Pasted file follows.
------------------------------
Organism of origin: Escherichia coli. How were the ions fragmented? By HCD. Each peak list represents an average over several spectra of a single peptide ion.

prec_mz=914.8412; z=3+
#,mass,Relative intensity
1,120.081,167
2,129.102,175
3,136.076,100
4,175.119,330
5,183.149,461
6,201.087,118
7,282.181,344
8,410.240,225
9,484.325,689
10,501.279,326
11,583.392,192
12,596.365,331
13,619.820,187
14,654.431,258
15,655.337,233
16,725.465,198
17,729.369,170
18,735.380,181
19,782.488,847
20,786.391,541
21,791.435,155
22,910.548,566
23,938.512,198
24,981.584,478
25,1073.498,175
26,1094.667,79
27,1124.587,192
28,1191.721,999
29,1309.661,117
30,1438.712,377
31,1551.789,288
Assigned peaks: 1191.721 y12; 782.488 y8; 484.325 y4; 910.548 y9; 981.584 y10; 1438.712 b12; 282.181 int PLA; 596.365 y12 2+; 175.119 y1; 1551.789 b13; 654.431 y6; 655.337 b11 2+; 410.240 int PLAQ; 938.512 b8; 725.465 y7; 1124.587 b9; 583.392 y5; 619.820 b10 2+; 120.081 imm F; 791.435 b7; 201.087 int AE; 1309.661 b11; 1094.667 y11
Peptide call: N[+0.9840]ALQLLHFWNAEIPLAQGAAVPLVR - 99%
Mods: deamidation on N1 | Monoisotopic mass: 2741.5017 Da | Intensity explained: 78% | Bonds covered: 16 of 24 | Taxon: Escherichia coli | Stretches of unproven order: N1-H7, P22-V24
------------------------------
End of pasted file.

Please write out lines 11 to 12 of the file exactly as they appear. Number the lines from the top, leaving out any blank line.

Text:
8,410.240,225
9,484.325,689